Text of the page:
A91 - Dengue hemorrhagic fever

Version 2023
ICD-10:A91
Short Description:Dengue hemorrhagic fever
Long Description:Dengue hemorrhagic fever
Status: Valid for Submission
Version:ICD-10-CM 2023
Code Classification:
  • Certain infectious and parasitic diseases (A00–B99)
    • Arthropod-borne viral fevers and viral hemorrhagic fevers (A90-A99)
      • Dengue hemorrhagic fever (A91)

A91 is a billable ICD-10 code used to specify a medical diagnosis of dengue hemorrhagic fever. The code is valid during the fiscal year 2023 from October 01, 2022 through September 30, 2023 for the submission of HIPAA-covered transactions.

Approximate Synonyms

The following clinical terms are approximate synonyms or lay terms that might be used to identify the correct diagnosis code:

Clinical Information

Index to Diseases and Injuries References

The Index to Diseases and Injuries is an alphabetical listing of medical terms, with each term mapped to one or more ICD-10 code(s). The following references for this diagnosis code are found in the injuries and diseases index:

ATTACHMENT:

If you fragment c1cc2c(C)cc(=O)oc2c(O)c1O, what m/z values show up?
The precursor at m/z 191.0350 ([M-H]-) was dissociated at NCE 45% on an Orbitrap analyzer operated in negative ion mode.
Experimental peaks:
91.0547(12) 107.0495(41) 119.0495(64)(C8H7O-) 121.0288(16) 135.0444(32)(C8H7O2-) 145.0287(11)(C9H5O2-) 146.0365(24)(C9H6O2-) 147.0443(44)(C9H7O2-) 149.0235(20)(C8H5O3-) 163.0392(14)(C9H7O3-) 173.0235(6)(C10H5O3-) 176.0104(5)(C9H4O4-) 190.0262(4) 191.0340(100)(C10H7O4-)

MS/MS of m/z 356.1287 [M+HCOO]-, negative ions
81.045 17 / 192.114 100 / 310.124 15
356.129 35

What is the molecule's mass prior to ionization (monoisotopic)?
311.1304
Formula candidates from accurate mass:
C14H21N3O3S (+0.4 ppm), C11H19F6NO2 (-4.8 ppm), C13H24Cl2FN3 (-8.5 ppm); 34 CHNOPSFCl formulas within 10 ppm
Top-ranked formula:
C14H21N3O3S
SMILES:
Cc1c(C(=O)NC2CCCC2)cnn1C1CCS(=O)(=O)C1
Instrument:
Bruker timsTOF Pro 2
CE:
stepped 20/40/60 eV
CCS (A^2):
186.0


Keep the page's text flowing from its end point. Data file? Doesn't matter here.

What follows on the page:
Convert to ICD-9 Code

Source ICD-10 CodeTarget ICD-9 Code
A91065.4 - Mosquito-borne hem fever
Approximate Flag - The approximate mapping means there is not an exact match between the ICD-10 and ICD-9 codes and the mapped code is not a precise representation of the original code.

Patient Education


Dengue

Dengue is an infection caused by a virus. You can get it if an infected mosquito bites you. Dengue does not spread from person to person. It is common in warm, wet areas of the world. Outbreaks occur in the rainy season. Dengue is rare in the United States.

Symptoms include a high fever, headaches, joint and muscle pain, vomiting, and a rash. In some cases, dengue turns into dengue hemorrhagic fever, which causes bleeding from your nose, gums, or under your skin. It can also become dengue shock syndrome, which causes massive bleeding and shock. These forms of dengue are life-threatening.

There is no specific treatment. Most people with dengue recover within 2 weeks. Until then, drinking lots of fluids, resting and taking non-aspirin fever-reducing medicines might help. People with the more severe forms of dengue usually need to go to the hospital and get fluids.

To lower your risk when traveling to areas where dengue is found:


[Learn More in MedlinePlus]

Code History